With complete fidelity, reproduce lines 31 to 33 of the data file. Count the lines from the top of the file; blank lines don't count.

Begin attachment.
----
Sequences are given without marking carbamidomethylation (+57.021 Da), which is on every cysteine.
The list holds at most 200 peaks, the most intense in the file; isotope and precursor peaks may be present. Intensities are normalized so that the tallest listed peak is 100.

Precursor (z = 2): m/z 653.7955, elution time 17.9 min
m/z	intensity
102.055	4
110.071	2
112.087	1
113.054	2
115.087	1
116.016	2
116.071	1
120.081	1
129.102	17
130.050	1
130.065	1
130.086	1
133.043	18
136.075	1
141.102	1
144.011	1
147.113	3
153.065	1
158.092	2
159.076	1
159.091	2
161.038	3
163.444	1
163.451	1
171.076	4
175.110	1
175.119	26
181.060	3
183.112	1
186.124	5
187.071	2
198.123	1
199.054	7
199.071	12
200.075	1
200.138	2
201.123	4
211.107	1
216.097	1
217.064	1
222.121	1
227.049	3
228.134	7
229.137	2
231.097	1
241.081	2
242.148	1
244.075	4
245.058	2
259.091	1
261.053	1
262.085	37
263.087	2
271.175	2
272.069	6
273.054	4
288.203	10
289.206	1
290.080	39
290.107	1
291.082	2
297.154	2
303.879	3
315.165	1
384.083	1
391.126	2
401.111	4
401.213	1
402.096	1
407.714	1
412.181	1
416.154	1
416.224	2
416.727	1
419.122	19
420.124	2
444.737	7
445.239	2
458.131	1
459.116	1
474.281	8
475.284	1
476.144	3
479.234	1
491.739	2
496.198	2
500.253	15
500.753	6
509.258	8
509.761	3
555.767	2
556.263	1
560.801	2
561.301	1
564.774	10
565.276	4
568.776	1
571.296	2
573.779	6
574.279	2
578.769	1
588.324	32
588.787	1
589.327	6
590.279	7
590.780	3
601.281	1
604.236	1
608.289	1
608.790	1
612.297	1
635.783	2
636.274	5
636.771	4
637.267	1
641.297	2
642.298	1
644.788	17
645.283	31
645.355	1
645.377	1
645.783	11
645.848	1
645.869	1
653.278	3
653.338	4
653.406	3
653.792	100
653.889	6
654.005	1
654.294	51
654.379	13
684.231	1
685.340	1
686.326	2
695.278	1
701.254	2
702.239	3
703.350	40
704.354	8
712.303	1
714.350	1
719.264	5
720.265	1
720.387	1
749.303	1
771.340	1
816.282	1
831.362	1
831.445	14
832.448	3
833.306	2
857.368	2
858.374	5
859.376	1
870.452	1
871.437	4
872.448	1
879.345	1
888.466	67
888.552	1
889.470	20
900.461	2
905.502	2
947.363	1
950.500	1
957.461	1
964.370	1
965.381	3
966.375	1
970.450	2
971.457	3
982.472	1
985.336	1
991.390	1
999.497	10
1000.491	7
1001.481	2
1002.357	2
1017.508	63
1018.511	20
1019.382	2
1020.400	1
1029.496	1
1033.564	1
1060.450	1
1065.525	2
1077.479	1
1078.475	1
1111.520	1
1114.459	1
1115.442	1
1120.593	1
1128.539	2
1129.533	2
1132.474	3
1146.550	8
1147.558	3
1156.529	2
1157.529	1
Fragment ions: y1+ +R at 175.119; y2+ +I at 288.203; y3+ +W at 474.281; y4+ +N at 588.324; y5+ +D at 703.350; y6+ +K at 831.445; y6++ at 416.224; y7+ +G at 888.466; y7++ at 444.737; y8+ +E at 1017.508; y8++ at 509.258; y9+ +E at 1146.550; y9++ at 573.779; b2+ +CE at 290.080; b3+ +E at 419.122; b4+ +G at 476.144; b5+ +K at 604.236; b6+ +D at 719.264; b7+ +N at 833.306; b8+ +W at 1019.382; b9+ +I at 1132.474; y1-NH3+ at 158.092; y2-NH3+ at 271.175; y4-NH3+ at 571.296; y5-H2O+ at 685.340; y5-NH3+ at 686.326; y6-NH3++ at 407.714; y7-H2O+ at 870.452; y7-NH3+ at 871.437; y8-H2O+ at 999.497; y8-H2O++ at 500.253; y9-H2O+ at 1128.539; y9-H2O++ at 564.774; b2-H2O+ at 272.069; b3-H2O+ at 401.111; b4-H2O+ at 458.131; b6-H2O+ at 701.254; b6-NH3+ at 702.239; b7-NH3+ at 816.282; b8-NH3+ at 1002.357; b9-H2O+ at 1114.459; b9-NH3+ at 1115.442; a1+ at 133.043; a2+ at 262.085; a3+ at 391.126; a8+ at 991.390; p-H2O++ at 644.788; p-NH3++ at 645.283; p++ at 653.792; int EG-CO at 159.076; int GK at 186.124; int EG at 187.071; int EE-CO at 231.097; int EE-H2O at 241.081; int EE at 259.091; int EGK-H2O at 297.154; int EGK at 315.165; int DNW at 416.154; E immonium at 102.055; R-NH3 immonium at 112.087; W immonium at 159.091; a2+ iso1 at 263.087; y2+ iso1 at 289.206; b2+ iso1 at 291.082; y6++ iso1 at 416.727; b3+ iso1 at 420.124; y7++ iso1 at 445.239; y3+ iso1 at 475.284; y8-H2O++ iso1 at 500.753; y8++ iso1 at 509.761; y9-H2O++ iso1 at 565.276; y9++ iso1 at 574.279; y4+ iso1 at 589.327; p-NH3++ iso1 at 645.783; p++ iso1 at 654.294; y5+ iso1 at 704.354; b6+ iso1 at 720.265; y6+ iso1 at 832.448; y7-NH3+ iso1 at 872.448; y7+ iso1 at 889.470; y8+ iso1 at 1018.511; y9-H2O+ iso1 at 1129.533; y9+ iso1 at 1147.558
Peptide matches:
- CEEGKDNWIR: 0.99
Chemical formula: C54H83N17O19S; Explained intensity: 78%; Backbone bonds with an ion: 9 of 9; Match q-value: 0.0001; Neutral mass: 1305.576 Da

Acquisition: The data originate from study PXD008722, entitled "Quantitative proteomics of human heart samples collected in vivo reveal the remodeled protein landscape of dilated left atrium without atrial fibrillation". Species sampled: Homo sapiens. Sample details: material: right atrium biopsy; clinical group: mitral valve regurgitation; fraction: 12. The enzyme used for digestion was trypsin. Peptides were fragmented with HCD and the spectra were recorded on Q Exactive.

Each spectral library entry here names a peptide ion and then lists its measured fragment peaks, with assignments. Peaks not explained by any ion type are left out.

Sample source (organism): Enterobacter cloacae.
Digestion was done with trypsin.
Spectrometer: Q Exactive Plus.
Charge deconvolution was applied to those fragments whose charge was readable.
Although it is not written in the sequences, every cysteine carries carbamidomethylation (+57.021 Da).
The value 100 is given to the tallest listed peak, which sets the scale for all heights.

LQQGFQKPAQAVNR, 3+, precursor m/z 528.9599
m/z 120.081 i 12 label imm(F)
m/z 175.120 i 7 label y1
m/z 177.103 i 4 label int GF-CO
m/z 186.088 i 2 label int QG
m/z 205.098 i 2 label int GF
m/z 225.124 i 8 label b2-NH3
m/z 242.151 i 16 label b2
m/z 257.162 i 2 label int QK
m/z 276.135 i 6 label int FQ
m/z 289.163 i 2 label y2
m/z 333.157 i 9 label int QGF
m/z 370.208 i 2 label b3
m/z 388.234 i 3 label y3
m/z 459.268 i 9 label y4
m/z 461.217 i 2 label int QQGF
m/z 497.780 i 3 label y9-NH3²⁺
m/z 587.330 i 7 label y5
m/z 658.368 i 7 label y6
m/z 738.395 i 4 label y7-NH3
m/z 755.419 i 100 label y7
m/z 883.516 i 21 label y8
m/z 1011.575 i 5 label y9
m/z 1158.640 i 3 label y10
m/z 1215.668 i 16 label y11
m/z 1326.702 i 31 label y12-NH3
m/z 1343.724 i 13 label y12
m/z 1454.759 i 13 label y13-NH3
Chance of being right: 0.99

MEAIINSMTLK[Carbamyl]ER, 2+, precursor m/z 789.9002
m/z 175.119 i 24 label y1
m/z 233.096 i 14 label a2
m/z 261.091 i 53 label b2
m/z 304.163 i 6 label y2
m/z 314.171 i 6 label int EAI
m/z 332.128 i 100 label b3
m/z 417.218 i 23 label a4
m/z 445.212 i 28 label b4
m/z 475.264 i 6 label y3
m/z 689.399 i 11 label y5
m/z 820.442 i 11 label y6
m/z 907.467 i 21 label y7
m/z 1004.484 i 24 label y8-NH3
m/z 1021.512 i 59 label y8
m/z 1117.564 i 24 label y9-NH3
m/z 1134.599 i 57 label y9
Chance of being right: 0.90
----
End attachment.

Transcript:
175.119	26
181.060	3
183.112	1